Rory McIlroy Speaks on PGA Tour, LIV: It’s Hard to Not Feel ‘Like a Sacrificial Lamb’

Rory McIlroy Speaks on PGA Tour, LIV: It’s Hard to Not Feel ‘Like a Sacrificial Lamb’ article feature image

Vaughn Ridley/Getty Images. Pictured: Rory McIlroy of Northern Ireland speaks to the media about the PGA Tour and LIV merger at Oakdale Golf and Country Club.

Throughout much of his 22-minute interview session with the assembled media at the RBC Canadian Open on Wednesday morning, Rory McIlroy openly hemmed and hawed, as if trying to rationalize and reconcile his reformed position in real-time about a golf world that’s been tilted off its axis.

When it came to the rival league, though, the one he’s been so adamantly defiant toward for the past 18 months, he didn’t mince words.

“I still hate LIV,” McIlroy explained. “Like, I hope it goes away.”

It’s still a bit unclear exactly what he hates about LIV. The lack of serious competition? The money-grab? Greg Norman? Shotgun starts, shorts and pervasive music?

Whatever the case, it appears he’ll get his wish, as PGA Tour commissioner Jay Monahan, who will be the new CEO of the for-profit umbrella company being formed, has somewhat cryptically said of LIV, “I don't want to make any statements or make any predictions, but what is in place is a commitment to make a good-faith effort to look at team golf and the role it can play going forward.”

Here’s where the reconciling comes into play for McIlroy – and anyone else within PGA Tour circles who’s railed against how the rival league was financially corrupt.

The most vocal leader and supporter of the PGA Tour’s best interests during the most tumultuous period in the history of the professional game, he was essentially toeing his own company line, while stepping directly over it in so many other ways.

Foremost among them, he’s attempted to separate LIV Golf itself from the purveyors of that product, as the Public Investment Fund of Saudi Arabia will now become a majority investor in the professional game as we know it.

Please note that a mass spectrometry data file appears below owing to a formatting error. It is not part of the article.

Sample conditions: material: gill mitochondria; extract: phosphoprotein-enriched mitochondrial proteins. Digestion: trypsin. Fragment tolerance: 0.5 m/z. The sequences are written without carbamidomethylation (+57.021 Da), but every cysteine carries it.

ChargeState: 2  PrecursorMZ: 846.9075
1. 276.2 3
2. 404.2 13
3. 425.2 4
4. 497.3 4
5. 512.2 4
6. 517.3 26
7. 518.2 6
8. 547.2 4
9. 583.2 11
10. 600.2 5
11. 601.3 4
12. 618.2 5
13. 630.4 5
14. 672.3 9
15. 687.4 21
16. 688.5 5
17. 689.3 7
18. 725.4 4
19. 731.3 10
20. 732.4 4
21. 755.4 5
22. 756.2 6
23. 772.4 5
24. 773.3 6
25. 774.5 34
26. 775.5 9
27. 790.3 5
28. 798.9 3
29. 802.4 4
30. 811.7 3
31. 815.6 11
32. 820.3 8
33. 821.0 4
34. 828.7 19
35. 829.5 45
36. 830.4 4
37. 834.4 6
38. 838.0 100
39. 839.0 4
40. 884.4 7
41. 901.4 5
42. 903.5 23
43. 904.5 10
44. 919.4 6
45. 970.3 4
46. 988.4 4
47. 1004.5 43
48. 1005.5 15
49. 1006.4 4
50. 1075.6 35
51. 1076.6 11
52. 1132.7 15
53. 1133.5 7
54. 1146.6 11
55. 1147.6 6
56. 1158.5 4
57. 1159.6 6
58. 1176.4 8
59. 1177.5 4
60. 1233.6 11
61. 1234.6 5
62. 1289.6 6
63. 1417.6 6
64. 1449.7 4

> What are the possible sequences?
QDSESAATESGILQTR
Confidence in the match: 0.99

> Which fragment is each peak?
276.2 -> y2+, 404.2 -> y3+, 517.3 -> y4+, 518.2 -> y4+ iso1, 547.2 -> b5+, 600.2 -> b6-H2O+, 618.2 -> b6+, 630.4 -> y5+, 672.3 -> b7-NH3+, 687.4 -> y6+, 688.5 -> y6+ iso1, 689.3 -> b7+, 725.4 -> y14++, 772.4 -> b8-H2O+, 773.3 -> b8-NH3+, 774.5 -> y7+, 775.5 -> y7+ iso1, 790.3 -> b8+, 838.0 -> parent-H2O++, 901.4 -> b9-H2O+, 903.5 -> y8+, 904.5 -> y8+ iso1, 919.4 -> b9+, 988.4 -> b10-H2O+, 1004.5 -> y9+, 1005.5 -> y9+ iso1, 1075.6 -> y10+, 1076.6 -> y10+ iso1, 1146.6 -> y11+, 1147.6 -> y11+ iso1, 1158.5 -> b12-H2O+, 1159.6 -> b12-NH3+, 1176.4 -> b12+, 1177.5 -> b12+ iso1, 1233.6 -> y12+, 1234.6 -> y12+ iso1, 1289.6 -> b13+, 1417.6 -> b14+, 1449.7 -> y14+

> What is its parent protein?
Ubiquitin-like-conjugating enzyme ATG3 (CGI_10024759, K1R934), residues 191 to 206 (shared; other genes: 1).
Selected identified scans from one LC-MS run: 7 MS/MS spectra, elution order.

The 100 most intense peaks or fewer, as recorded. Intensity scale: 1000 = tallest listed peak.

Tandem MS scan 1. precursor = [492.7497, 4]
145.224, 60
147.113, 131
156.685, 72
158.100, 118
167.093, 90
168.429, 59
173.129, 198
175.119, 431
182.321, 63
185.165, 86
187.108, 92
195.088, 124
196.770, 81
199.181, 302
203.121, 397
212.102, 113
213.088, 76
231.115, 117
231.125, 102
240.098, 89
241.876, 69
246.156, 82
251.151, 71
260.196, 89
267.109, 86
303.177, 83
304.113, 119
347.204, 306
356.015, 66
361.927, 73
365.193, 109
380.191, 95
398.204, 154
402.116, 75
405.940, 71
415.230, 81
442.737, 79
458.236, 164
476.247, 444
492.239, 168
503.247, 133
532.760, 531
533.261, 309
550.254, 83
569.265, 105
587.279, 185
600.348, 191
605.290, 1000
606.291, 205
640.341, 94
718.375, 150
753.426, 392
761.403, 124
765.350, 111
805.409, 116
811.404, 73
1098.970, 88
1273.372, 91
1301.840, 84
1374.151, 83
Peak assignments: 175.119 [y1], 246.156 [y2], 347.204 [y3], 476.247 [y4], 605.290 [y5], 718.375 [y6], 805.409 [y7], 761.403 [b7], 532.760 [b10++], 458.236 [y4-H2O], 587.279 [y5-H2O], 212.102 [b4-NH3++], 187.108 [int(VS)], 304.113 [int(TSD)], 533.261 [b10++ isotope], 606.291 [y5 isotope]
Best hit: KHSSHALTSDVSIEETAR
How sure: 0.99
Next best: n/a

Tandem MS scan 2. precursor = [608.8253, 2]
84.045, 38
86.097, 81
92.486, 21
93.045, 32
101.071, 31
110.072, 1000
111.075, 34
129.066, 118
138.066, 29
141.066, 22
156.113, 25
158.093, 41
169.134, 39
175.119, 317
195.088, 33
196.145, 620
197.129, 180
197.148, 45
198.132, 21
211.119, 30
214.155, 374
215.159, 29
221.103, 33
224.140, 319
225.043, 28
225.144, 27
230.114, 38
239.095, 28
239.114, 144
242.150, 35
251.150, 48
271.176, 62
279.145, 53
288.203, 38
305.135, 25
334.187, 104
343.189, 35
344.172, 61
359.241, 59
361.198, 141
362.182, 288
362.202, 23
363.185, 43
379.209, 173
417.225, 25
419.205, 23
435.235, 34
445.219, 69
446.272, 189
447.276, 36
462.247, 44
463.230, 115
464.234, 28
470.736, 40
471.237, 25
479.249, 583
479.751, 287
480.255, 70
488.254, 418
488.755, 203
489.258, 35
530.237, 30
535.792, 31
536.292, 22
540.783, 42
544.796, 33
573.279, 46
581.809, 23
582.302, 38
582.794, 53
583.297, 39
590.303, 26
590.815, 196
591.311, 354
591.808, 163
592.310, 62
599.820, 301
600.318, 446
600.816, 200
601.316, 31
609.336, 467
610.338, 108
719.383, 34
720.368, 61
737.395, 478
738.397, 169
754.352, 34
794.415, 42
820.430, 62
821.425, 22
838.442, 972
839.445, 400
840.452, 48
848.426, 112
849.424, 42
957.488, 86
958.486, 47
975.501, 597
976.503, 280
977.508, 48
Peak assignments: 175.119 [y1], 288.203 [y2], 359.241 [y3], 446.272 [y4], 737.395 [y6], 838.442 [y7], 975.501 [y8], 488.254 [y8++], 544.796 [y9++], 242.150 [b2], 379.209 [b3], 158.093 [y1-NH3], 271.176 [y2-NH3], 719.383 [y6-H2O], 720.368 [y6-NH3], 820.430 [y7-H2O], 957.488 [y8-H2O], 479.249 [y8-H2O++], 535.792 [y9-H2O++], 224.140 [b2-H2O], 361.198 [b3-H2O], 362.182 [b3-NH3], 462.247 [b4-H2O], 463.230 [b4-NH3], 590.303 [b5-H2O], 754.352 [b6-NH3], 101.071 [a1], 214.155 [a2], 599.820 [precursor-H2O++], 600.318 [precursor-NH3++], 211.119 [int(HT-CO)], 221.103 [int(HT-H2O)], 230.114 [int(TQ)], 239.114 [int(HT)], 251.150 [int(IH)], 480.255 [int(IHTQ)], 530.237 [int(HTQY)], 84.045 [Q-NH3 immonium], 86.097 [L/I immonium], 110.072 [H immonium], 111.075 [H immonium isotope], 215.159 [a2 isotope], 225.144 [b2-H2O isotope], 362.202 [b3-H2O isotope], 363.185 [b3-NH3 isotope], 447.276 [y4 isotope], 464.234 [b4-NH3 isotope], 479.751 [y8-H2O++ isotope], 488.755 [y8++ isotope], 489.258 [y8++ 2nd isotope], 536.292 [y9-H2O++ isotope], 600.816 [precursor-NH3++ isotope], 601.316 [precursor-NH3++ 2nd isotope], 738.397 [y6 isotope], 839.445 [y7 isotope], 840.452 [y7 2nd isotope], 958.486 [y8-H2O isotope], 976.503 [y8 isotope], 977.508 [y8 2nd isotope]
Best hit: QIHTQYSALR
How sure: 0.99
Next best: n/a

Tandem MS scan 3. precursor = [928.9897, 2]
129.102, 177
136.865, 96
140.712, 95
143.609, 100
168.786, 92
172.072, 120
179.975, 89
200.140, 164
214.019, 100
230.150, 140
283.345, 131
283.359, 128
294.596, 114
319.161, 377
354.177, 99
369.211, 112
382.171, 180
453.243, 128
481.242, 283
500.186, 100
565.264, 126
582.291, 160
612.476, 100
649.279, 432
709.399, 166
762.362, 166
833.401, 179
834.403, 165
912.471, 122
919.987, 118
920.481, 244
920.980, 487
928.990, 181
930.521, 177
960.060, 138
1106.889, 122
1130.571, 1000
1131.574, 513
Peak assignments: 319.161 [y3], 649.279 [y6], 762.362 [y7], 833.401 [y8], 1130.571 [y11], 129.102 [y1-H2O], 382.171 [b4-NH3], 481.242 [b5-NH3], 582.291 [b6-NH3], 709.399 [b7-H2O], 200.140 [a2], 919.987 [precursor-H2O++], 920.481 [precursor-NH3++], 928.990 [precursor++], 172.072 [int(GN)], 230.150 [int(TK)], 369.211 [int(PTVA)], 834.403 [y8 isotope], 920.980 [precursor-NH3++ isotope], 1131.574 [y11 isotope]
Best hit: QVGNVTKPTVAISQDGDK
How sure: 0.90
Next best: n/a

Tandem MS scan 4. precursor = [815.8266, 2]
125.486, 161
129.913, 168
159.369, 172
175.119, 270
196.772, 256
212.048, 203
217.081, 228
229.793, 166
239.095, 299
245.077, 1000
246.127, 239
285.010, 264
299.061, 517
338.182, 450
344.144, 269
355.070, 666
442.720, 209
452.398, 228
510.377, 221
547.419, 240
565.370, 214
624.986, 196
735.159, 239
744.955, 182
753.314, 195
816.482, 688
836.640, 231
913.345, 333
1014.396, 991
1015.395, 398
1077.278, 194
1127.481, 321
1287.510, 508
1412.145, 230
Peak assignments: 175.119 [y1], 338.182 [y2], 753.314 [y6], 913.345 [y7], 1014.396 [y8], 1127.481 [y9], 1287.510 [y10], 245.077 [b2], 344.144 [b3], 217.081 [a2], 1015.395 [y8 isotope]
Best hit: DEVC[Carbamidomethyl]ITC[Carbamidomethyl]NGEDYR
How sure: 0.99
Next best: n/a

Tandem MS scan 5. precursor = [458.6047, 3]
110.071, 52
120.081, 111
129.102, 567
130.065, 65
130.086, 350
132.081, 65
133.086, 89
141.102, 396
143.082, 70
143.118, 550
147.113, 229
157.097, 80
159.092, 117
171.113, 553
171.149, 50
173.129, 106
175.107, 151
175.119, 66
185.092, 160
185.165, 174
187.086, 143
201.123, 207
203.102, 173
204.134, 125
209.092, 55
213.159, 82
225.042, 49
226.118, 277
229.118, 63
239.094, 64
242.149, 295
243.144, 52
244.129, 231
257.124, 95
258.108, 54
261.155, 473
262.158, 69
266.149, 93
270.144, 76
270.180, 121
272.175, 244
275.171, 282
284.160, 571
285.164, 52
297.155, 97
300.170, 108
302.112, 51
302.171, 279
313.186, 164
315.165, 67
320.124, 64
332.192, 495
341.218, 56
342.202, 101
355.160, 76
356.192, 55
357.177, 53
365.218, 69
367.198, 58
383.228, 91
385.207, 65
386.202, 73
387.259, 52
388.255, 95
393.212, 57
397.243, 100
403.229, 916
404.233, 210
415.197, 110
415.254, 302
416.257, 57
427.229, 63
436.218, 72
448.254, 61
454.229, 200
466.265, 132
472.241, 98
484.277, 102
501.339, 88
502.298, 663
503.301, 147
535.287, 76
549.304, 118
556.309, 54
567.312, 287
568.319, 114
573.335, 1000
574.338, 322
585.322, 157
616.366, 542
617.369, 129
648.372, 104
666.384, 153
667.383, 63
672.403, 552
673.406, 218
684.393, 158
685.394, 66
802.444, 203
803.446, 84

“Whether you like it or not, the PIF were going to keep spending the money in golf,” McIlroy explained. “At least the PGA Tour now controls how that money is spent. So, if you're thinking about one of the biggest sovereign wealth funds in the world, would you rather have them as a partner or an enemy? At the end of the day, money talks and you would rather have them as a partner.”

It might seem like a small step from hating LIV to justifying the PIF, but after all the dissension of the past year-and-a-half, it resonates as one giant leap.

“I've come to terms with it,” he continued. “I see what's happened in other sports. I see what's happened in other businesses. And, honestly, I've just resigned myself to the fact that this is what's going to happen. It's very hard to keep up with people that have more money than anyone else. And, again, if they want to put that money into the game of golf, then why don't we partner with them and make sure that it's done in the right way? And that's sort of where my head's at.”

Vaughn Ridley/Getty Images. Pictured: Rory McIlroy of Northern Ireland speaks to the media after playing in the Pro-Am of the RBC Canadian Open.

Just as much of Monahan’s rhetoric since the merger announcement has served as a stark about-face from his previous overtures that loyalty, devotion and integrity win out over the almighty dollar, now McIlroy is faced with a similar conundrum of trying to coalesce his ideas about where the game was over the past 18 months and where it’s going in the future.

And just as the commissioner admitted, “I recognize that people are going to call me a hypocrite,” his outspoken wingman is realizing that he, too, will need to make some amends.

“It's hard for me to not sit up here and feel somewhat like a sacrificial lamb,” he said. “Removing myself from the situation, I see how this is better for the game of golf. There's no denying that. But for me as an individual, yeah, there's just going to have to be conversations that are had.”

Many of those conversations will be with PGA Tour brass, fellow players and even the fans who trusted his undying support of the cause, but he’ll undoubtedly engage in some internal conversations, questioning his own stance while continuing to rationalize in real-time.

If McIlroy wants a reprieve, if he needs one, he might not receive it from certain sources, but at least one individual is willing to take the heat off him.

Just a few hours after his interview session, Monahan appeared on Golf Channel and once again put the blame upon himself.

“I understand the criticism I’m receiving around the hypocrisy,” he said. “Me being hypocritical given my commentary and my actions over the last couple of years. As we go forward and we reached a compromise, that was one of my considerations. But any hypocrisy, I have to own. Nobody else, that’s on me. It shouldn’t be directed at the membership. It should be directed at me.”

He didn’t mention McIlroy by name, but he didn’t really have to. In a world of sacrificial lambs, only one must be led to the slaughter.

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